Heading into summer, wealthy developed nations such as Canada and the United States are at the height of their vaccine rollout for people above the age of 12 years. However, the rest of the poorer and developing world struggles with even getting their frontline workers “the jab”. This would not be the case if COVAX was working as it was intended.
However, it was only co-founded by the World Health Organization (WHO) a month into the pandemic. The month before COVAX was founded, many developed nations invested in multiple drug companies such as Moderna and Pfizer. They financed research and secured doses before they were even discovered.
These countries pre-paid several pharmaceutical companies directly for an amount of vaccines that would inoculate their populations many times over. They did this because they knew that some companies’ vaccines would not make it to the final phases of testing. If only a handful of companies were successful at creating a vaccine, then these developed nations would have their vaccine supply secured regardless of the unsuccessful vaccines. With approved vaccines from Moderna, Pfizer, AstraZeneca and Johnson & Johnson, there now is a surplus of vaccines earmarked for developed nations, and these nations will be prioritized for future doses. However, poorer and developing nations have not been able to benefit from this surplus of vaccines. ‘Vaccine nationalism‘ has been on the rise as more developed nations move to vaccinate their own populations before making an effort to help the global rollout.
This has left many developing nations, along with COVAX, struggling to secure vaccine supplies.
“Surging cases and new mutations are a reminder that, unless vaccines are shared equitably, it could be years before #COVID19 is brought under control globally. Until it is, people in Canada will not be safe. Ensuring the success of #COVAX is more important than ever.”Federal Green Party Leader Annamie Paul on Twitter
In a recent correspondence between Global Affairs Canada and Global Green News (GNN), Global Affairs Canada said:
“Canada recognizes that as long as individuals are vulnerable to COVID-19 anywhere, there is a risk to populations everywhere. To date, Canada has announced a total of $1.3 billion to the ACT-Accelerator, which includes substantial commitments to treatments and diagnostics alongside contributions to the COVAX Advanced Market Commitment (AMC) to finance the procurement of doses for low and middle-income countries. Canada’s support for the ACT-Accelerator includes $545 million for vaccine procurement, distribution and delivery for all 92 low- and middle-income countries through the COVAX AMC.”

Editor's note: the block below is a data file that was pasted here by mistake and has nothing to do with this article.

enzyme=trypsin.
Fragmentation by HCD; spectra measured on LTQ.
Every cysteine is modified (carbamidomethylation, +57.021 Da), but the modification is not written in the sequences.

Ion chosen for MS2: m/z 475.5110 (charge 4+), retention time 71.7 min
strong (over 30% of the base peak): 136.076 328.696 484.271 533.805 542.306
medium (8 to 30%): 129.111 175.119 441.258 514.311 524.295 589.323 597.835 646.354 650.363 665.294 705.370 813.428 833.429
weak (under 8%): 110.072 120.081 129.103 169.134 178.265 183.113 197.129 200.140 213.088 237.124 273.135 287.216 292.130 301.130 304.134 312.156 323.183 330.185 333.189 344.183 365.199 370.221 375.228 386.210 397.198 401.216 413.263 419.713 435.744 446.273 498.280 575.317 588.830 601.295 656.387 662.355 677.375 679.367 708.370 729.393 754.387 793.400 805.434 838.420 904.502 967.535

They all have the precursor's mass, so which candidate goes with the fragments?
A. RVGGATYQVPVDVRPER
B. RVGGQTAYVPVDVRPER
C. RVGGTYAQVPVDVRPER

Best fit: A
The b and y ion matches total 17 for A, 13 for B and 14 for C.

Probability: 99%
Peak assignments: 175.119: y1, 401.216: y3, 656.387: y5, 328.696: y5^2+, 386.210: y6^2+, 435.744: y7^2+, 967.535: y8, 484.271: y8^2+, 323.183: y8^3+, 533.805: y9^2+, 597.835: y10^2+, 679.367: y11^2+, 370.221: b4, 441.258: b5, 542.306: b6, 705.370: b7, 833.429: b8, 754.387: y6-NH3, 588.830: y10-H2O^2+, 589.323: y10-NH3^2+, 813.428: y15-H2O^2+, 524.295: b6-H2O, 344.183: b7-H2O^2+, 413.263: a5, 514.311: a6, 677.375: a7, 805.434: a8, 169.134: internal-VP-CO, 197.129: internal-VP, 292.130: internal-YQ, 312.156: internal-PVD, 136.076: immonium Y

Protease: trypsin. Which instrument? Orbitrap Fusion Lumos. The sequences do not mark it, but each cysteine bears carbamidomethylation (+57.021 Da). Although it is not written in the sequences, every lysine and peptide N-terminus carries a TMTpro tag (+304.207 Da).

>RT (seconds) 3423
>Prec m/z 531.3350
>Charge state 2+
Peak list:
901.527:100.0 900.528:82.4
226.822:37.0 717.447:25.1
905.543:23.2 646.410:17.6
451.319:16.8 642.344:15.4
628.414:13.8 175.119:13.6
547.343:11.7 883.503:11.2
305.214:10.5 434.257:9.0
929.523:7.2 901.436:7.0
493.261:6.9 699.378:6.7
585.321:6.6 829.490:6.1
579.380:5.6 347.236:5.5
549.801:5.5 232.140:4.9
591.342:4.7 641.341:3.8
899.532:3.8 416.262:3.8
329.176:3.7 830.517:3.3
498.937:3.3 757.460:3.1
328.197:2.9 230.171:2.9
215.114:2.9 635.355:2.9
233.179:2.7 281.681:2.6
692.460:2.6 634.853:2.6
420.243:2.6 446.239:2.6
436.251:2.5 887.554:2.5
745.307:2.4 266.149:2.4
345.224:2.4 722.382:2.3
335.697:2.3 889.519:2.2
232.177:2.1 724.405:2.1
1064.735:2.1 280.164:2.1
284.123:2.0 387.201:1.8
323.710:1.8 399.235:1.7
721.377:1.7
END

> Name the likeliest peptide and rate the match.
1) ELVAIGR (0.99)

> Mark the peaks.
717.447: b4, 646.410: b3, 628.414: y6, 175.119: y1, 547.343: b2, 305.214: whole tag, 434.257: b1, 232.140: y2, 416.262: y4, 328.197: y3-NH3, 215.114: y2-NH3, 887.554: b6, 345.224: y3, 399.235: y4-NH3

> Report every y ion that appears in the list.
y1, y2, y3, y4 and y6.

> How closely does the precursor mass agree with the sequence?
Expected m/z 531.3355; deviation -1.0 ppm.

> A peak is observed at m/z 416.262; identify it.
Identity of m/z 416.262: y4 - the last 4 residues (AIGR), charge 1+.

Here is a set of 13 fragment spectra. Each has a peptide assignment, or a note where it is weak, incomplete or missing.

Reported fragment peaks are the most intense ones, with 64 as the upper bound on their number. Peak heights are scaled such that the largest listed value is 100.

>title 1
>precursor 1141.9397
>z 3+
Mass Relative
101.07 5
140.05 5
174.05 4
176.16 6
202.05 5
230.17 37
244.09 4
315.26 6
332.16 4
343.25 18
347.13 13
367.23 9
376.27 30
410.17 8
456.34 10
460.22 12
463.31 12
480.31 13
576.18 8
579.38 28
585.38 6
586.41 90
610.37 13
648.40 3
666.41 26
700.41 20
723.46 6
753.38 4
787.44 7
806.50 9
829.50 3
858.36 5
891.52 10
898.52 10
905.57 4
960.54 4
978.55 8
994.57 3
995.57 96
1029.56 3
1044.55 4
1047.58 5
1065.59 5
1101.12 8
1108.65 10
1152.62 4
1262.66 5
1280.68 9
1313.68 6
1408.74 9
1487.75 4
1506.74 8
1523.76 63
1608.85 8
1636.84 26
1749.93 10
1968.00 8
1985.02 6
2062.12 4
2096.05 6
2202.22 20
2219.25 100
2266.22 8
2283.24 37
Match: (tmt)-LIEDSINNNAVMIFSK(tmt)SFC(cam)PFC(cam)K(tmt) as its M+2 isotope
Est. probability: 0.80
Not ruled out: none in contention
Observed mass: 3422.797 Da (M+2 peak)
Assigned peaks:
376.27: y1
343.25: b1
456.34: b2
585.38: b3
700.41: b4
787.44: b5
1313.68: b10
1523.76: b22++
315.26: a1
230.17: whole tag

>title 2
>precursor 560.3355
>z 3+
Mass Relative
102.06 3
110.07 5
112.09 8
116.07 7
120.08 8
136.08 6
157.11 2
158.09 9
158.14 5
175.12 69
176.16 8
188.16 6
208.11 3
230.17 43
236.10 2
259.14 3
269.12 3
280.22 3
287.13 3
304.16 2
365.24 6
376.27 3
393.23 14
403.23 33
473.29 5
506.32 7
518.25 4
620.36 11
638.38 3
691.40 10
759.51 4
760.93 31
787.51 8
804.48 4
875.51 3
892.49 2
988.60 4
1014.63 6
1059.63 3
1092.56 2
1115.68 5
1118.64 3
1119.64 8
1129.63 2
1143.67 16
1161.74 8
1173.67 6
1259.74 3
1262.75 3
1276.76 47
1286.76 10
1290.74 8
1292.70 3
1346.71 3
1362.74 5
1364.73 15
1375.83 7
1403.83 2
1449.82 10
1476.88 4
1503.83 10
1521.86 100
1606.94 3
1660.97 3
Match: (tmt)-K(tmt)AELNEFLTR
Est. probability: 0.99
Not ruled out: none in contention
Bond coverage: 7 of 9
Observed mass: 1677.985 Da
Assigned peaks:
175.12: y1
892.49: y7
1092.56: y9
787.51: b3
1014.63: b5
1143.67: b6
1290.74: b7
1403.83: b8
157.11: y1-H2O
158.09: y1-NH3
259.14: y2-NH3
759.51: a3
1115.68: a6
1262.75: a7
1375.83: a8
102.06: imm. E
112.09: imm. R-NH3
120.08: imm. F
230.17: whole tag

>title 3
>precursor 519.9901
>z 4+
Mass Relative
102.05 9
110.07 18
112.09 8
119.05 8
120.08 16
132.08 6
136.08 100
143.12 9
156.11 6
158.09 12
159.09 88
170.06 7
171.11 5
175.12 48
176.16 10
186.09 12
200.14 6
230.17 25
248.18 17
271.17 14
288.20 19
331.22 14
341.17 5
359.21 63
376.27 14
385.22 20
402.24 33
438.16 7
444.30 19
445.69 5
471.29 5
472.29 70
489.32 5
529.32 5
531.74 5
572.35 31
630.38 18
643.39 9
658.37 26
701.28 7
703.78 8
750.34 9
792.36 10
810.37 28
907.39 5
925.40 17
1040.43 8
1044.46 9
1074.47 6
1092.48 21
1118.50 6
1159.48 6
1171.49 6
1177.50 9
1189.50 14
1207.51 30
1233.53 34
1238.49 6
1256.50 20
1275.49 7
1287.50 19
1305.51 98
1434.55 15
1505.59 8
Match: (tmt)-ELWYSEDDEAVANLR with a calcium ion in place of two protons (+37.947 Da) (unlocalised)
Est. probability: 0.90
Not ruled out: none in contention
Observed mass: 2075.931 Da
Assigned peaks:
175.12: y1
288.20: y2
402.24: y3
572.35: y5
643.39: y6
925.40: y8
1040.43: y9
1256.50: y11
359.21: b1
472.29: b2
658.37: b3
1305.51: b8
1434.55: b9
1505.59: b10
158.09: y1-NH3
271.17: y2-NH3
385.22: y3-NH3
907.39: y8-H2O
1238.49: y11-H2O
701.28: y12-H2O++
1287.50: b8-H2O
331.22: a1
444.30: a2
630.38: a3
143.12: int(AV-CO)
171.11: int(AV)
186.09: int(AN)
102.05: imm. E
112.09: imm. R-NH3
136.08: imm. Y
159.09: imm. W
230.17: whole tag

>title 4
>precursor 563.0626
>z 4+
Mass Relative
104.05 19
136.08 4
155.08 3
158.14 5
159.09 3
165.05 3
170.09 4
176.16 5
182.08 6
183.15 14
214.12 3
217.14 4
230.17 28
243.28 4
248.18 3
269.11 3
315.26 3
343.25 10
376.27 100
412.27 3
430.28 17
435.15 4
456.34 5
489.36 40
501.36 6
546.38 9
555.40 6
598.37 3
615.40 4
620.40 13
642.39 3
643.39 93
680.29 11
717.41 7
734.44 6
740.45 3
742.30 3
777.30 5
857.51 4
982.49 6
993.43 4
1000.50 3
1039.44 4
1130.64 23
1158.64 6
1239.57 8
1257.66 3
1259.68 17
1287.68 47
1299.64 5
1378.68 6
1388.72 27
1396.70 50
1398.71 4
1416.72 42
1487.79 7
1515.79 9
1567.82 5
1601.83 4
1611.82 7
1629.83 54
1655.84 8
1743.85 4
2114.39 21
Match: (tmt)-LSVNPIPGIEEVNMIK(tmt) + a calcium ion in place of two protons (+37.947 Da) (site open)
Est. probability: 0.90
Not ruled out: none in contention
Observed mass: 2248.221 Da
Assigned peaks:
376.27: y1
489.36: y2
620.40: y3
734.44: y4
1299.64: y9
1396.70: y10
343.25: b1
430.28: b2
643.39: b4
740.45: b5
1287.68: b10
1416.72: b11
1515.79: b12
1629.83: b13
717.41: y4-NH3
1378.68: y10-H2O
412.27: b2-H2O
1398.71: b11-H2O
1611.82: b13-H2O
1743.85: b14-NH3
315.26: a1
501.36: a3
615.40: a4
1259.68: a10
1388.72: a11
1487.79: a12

They then went on to say
:, “Canada is committed to a robust global effort to stop COVID-19 and address its devastating health, social, economic and security impacts on people around the world.”
In February, Canada became one of the only G-7 countries to take vaccines from COVAX when their supplies were low. Now Canada along with many G-7 and wealthy countries have pledged to supply around one billion vaccines worldwide by the end of next year through COVAX. 500 million doses will come from the United States and 100 million will come from Canada.
Some may be concerned that these donations will affect Canadians’ ability to access vaccines. However, according to Global News, an anonymous Canadian Government source emphasized that these vaccine donations will not impact the domestic vaccine rollout.
“As long as the government of Canada commits to donating a specific amount of doses by a specific timeline and one that corresponds with a timeline that COVAX has asked for, which is that they need a massive injection of doses before the end of this month, then we will certainly be happy, we will certainly be celebrating, and we will certainly by thanking the Prime Minister.“
“We also want to make sure that there is a calendar for global vaccination that comes out of the G7 summit. Particularly we want to see a firm commitment about how many doses will be given to COVAX, how many doses will be distributed globally and how many of those doses will be in arms before the G20 summit in October.”
COVAX’s original plan was to donate two billion doses worldwide by the end of 2021. However, due to vaccine shortages this goal has been changed to 1.8 billion doses delivered by early 2022. While these vaccine donations will make a difference, it is still not even close to the 11 billion doses recommended by the WHO to fully vaccinate 70% of the world’s population.